This is a different type of mezcal that what you might be used to. Usually, mezcal has a smoky flavor that is imparted when the pina, which is the heart of the agave plants, are roasted in pit ovens dug into the ground. This process has been used to make mezcal for over two hundred years, and it is this roasting that gives mezcal the smoky aroma and taste you associate with it. However, the Zignum Mezcal utilizes a process that is similar to one of the processes used to make tequila. Rather than roast the pina in pit ovens, they are cooked in an autoclave, which is a big clay oven, that doesn’t impart the smoke that roasting in the pit ovens imparts.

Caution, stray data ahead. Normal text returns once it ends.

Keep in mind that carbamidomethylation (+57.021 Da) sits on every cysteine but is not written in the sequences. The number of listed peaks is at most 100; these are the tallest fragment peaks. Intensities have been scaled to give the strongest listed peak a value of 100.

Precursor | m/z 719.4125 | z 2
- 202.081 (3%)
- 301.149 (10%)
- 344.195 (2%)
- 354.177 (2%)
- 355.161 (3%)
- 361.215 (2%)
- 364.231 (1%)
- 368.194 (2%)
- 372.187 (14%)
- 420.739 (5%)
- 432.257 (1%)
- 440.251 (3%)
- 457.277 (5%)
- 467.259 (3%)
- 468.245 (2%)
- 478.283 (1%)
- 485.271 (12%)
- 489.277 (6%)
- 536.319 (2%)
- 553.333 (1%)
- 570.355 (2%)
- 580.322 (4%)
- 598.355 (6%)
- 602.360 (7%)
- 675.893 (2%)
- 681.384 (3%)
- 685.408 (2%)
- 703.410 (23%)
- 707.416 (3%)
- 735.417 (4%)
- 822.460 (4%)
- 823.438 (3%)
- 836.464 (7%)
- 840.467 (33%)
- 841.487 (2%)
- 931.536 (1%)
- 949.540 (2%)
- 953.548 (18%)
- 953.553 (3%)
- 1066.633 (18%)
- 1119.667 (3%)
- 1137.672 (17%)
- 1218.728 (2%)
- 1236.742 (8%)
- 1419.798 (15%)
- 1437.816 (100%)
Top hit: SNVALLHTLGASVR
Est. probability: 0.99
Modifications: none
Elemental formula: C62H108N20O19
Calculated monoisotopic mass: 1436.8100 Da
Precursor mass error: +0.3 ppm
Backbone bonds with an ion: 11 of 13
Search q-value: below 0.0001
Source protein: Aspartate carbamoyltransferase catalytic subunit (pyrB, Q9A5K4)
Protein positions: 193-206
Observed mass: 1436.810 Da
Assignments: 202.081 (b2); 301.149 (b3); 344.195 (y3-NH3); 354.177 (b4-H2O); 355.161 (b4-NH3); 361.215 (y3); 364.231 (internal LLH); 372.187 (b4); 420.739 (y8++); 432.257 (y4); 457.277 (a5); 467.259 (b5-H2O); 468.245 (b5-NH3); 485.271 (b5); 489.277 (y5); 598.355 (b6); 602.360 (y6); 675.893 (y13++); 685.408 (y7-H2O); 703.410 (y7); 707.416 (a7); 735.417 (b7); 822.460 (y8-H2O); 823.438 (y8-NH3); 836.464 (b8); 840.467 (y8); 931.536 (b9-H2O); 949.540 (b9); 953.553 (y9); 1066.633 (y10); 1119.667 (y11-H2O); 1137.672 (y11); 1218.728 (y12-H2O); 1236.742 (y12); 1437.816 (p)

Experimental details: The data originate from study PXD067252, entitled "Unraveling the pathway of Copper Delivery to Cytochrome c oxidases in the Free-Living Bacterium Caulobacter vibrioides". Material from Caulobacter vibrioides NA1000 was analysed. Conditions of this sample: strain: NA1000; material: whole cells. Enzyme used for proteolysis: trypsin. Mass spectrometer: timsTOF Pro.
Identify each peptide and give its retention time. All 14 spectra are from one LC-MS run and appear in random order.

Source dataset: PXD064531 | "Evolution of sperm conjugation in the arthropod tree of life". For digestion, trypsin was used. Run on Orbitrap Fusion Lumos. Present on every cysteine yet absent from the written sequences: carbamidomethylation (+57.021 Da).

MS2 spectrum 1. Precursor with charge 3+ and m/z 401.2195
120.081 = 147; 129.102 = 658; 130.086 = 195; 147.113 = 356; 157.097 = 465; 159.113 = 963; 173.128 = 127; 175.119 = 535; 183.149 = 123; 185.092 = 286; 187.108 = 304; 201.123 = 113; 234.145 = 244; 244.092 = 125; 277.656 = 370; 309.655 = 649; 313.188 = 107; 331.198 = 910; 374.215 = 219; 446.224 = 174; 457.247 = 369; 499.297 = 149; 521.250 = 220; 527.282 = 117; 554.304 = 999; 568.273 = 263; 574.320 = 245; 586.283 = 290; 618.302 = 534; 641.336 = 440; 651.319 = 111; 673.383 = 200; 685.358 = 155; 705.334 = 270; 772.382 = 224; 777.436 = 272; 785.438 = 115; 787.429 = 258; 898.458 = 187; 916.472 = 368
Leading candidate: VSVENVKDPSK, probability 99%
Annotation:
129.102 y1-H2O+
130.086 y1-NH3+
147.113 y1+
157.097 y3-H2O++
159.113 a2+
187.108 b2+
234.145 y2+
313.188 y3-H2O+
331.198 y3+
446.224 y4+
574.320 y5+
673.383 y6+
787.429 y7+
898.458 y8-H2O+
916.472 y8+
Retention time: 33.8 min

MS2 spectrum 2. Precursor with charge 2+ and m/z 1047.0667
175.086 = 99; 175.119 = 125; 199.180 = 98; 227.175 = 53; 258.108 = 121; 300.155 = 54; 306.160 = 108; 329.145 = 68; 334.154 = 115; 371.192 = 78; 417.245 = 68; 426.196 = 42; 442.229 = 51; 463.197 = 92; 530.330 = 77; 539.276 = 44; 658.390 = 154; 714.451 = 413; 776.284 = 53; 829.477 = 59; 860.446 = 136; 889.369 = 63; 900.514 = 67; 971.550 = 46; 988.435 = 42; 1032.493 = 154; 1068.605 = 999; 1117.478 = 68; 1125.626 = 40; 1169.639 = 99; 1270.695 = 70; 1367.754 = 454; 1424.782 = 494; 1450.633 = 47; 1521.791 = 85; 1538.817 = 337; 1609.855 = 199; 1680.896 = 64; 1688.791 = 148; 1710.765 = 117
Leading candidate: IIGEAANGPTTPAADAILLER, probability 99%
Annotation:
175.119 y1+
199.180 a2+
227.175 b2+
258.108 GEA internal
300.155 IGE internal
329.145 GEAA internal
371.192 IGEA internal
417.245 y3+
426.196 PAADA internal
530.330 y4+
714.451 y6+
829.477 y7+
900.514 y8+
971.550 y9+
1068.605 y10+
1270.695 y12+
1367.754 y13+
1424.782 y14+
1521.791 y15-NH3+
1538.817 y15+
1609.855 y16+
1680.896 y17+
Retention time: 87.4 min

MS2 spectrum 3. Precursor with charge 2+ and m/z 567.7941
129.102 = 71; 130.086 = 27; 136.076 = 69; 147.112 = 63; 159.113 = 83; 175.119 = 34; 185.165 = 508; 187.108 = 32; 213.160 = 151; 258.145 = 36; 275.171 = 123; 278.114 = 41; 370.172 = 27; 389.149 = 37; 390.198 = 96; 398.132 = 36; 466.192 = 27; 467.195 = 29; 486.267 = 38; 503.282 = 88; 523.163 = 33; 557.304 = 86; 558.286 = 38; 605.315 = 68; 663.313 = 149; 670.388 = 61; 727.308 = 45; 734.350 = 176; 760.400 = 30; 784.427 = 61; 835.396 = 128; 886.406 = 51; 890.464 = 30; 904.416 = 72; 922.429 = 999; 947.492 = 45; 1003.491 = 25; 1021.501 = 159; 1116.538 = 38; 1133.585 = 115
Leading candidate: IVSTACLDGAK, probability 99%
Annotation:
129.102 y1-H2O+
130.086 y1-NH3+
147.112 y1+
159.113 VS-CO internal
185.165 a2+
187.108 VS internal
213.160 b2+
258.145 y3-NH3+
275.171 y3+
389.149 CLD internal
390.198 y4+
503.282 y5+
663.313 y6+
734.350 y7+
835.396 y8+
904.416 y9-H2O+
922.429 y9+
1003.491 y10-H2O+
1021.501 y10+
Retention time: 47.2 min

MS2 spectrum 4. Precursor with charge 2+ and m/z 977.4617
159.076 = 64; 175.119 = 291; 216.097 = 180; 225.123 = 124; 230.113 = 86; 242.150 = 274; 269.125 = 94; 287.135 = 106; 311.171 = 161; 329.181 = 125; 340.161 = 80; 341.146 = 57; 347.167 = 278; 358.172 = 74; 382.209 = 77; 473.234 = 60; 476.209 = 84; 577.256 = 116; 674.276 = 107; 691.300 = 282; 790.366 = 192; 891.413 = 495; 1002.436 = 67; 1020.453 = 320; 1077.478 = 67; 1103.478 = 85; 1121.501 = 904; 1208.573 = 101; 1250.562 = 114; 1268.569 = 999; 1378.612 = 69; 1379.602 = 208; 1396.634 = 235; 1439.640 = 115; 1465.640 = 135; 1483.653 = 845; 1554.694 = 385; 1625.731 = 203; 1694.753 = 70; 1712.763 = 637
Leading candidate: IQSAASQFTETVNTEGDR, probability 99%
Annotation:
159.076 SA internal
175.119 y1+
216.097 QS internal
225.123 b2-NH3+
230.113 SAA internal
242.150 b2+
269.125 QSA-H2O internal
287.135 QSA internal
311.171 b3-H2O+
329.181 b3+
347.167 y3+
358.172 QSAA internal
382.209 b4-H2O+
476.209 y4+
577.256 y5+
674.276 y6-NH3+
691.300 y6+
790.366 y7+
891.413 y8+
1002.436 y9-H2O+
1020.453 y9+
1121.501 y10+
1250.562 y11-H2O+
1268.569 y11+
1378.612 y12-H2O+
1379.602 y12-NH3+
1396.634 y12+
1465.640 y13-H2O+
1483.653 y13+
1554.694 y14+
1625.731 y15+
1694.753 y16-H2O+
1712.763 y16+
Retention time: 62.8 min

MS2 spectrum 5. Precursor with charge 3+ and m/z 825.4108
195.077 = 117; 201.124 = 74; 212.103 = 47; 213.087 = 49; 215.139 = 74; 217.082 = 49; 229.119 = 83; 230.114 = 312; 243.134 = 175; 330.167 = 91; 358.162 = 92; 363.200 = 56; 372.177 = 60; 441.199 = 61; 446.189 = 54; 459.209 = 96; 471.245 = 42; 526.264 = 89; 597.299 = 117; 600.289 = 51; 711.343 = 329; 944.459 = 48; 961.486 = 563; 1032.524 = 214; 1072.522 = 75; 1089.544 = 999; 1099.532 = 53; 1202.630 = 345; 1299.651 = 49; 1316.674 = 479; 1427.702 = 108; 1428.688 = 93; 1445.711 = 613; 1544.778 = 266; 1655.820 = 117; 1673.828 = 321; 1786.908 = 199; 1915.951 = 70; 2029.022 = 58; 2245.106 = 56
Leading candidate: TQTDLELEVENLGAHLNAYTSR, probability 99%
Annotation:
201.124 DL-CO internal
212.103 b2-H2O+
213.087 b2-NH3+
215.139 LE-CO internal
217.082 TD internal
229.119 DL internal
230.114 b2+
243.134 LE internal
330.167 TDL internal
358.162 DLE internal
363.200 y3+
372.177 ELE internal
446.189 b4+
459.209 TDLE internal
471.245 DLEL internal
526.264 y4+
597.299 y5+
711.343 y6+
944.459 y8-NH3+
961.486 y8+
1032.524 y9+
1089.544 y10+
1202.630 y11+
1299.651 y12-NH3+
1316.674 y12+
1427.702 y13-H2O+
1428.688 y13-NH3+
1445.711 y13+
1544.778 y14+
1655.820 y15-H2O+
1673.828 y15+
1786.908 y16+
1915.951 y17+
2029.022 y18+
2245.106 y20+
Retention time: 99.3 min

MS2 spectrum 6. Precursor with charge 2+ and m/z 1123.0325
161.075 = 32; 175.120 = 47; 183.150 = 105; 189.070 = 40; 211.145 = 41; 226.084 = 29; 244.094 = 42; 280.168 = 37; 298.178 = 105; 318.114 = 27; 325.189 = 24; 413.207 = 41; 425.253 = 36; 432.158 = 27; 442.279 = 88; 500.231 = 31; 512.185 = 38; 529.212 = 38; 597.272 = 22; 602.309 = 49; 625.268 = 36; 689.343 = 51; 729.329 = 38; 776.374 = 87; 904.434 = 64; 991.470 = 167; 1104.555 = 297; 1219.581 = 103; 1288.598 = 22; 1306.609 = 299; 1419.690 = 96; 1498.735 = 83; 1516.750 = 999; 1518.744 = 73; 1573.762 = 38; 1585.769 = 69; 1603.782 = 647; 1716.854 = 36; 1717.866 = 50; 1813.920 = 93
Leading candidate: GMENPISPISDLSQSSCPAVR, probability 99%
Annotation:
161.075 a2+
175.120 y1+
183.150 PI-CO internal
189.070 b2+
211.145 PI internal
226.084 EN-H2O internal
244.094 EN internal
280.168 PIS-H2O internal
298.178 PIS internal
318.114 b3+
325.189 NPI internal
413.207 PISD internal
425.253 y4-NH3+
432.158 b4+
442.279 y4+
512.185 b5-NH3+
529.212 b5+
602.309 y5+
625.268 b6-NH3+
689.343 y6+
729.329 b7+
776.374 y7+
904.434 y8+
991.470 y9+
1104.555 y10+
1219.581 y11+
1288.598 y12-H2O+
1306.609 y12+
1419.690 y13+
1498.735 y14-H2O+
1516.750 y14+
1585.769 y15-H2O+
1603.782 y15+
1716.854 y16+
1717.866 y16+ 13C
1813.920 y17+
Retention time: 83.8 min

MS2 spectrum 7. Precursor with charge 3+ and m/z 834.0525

This week’s pick is the 2010 Campo Viejo Rioja. This wine is a little unusual as it’s a basic Rioja, which means that the wine spends less than one year aging in oak. You more often see Rioja Crianza, which must be aged at least two years with one in oak, or Rioja Reserva, which must be aged at least three years with one year in oak. The 2010 Compo Viejo Rioja is also unusual as it exemplifies a very modern, almost new world style that is made from 100% Tempranillo, which is the main grape variety in Rioja. The wine is aged for four months in American oak and then ages in the bottle. This results in a wine that is very fruit forward with bright red fruit with cherry dominating and hints of black fruit, vanilla and baking spices.